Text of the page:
F-35Joint Strike Fighter stealth aircraft continue to bog down over thefinal hurdles of unit cost and integration of Israeli-specific avionicsand armaments.
While the Israeli defense establishment complains of soaring F-35unit costs - a completely rational concern considering the potentialdefense budget cuts looming on the horizon - the real issue seems to bethe installation of Israeli-made systems onto the aircraft.
Israel's five-year defense plan ('Teffen 2012') places emphasis on acquiringadvanced precision strike fighters, with the focus being on the F-35.Under the Israeli defense plan, funding for a squadron of 25 F-35s willbegin prior to first delivery, which, based upon Pentagon andCongressional approval in September 2008, should be in 2014. This firstsquadron would then come into service two years later.Israel isplanning to purchase a further 50 aircraft in order to outfit twoadditional squadrons at a later date. Originally the Israelis hadplanned on purchasing 100 F-35s, but funding shortfalls forced them todownsize their immediate plans.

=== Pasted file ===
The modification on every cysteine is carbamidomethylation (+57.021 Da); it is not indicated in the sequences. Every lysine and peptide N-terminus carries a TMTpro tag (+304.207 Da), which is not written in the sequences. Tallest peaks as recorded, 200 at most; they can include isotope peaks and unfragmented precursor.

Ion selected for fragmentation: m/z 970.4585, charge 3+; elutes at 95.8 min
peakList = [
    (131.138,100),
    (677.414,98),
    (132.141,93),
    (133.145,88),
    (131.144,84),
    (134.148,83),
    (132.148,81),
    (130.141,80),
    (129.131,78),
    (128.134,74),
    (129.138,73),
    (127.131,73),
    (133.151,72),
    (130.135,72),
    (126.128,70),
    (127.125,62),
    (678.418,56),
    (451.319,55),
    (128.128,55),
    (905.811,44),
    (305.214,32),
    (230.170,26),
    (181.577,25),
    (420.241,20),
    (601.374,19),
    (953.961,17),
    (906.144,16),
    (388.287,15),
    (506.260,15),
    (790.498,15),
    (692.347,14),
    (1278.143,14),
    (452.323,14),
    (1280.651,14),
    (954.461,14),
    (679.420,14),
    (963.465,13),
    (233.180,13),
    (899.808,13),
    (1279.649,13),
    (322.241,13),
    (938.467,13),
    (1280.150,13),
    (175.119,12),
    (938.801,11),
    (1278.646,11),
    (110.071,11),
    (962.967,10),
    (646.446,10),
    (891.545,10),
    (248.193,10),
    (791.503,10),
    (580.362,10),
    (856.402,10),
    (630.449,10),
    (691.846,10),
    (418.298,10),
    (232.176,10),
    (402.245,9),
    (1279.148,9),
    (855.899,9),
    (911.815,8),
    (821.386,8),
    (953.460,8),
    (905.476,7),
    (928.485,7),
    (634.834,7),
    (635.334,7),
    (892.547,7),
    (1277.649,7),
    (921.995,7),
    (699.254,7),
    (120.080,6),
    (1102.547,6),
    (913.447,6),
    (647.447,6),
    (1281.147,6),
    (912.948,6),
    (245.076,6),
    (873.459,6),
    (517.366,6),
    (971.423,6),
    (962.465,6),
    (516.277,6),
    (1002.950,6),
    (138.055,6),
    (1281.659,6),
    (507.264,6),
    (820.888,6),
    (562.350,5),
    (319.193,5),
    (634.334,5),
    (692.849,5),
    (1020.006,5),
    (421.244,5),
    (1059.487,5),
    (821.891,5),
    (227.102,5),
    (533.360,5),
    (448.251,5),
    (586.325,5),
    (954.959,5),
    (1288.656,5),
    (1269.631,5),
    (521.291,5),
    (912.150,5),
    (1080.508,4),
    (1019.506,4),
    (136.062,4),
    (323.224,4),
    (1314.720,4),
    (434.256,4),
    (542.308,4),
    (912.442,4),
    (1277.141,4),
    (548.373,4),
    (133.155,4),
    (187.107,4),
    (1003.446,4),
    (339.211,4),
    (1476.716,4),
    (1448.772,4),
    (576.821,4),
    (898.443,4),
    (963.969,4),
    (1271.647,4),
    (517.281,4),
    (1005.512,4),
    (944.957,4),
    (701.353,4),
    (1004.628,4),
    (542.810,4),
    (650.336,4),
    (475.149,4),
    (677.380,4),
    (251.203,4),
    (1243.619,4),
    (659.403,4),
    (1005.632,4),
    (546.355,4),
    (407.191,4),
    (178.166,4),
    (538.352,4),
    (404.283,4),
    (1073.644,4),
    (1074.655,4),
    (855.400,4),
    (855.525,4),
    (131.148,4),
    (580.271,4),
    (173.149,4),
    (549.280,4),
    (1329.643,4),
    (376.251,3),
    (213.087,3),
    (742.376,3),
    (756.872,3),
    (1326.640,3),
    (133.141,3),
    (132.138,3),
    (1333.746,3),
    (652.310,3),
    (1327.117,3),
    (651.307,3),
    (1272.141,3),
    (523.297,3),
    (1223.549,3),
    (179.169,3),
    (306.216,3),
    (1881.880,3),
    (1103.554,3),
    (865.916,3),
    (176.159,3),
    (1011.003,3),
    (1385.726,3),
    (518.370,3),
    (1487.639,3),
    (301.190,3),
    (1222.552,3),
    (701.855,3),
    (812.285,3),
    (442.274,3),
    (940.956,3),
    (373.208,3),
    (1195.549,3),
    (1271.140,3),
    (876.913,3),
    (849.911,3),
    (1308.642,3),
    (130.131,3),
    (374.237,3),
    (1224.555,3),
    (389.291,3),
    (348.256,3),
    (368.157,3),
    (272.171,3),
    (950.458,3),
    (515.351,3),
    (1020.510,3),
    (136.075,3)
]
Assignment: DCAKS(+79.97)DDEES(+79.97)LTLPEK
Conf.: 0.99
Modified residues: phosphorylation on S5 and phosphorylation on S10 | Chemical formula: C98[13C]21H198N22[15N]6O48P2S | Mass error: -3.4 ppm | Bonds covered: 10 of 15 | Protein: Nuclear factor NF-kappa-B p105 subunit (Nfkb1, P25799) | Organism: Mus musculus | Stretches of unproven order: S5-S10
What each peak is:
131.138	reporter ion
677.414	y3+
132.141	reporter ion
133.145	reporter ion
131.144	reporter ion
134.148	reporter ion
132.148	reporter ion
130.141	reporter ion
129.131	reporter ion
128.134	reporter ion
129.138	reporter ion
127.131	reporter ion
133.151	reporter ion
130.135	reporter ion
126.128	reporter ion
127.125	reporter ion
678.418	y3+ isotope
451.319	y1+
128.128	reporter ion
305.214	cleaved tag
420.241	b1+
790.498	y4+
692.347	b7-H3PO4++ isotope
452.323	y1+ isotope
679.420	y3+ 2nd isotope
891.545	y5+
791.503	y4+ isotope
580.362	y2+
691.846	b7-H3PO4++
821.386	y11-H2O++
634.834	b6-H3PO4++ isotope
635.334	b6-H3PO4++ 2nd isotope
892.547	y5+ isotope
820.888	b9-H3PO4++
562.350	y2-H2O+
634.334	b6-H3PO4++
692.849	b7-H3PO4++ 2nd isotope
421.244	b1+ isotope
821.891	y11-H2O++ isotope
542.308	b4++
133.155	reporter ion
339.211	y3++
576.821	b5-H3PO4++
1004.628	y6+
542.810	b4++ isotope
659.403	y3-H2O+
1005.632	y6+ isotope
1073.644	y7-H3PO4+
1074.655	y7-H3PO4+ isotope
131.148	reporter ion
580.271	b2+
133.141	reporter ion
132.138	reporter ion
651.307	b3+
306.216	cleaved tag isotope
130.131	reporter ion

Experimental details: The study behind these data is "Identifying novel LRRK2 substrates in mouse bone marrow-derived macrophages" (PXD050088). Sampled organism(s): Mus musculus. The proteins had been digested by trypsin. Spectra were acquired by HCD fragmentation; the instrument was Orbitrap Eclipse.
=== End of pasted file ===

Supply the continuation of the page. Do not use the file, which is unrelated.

Yet despite Israel's F-35 designs, its defense establishment is now considering whether the Israeli Air Force(IAF) can maintain its military-technological regional edge withoutgoing forward with the JSF purchase. Upgrades to existing Israeli F-15and F-16aircraft, or purchasing advanced types of both platforms (including theBoeing F-15 Eagle), are both seen as an alternative option.
This may be a smoke screen intended to extract concessions from theU.S. for permitting the implementation of Israeli systems onto theF-35s. The Israelis remain interested in wrapping upnegotiations for the F-35 this year, and the IAF remains highly desirous of the aircraft.
While cost is no doubt a very real concern - the estimated price tagfor the 75 F-35s is placed at $15.2 billion - much of the Israelifunding comes in the form of U.S. Foreign Military Financing (FMF) credits, which will total $11.425 billion from 2009 through 2012 alone.
Also, the other U.S. advanced stealth alternative, the F-22 Raptor,is not available on the export market per Congressional law. Even inthe unlikely event that this law was revoked by the Obamaadministration, production on the aircraft is set to end in 2011, thuscausing its unit price-tag - already estimated at $146 million in 2008dollars - to escalate even higher and making its cost even moreprohibitive than the JSF.
What aircraft option the Israeli Defense Ministry ultimately pursuesmay depend on the time frame by which Israeli intelligence estimatesthe Iranians could be capable of producing nuclear armaments.